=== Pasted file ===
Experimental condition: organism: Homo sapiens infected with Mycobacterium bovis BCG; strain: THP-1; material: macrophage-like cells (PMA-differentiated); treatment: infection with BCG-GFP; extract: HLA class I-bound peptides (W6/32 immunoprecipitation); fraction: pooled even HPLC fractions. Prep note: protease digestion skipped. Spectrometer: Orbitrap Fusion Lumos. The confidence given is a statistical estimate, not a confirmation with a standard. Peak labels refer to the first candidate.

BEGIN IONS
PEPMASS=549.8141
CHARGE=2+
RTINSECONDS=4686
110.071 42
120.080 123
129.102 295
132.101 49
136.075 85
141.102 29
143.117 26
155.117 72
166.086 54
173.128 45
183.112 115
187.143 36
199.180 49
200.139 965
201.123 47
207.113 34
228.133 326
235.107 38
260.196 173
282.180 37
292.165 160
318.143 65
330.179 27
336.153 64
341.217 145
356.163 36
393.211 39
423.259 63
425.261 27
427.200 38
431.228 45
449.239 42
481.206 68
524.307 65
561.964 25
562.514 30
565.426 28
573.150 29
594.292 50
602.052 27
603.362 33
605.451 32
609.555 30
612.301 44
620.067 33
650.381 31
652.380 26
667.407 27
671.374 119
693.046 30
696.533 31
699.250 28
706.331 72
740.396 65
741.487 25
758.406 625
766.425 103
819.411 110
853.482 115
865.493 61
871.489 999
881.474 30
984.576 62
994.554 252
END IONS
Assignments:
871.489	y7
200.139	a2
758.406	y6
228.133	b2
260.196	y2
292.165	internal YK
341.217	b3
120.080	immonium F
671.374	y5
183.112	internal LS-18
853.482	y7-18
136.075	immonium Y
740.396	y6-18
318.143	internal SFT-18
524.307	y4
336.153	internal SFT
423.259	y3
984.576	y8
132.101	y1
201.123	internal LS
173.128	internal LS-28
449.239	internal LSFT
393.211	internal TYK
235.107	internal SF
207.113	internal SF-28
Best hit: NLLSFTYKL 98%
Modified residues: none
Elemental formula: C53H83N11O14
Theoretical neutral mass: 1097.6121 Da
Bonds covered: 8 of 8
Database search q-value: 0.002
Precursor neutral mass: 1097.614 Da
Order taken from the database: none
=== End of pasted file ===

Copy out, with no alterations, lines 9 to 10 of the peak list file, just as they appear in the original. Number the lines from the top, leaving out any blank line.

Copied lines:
132.101 49
136.075 85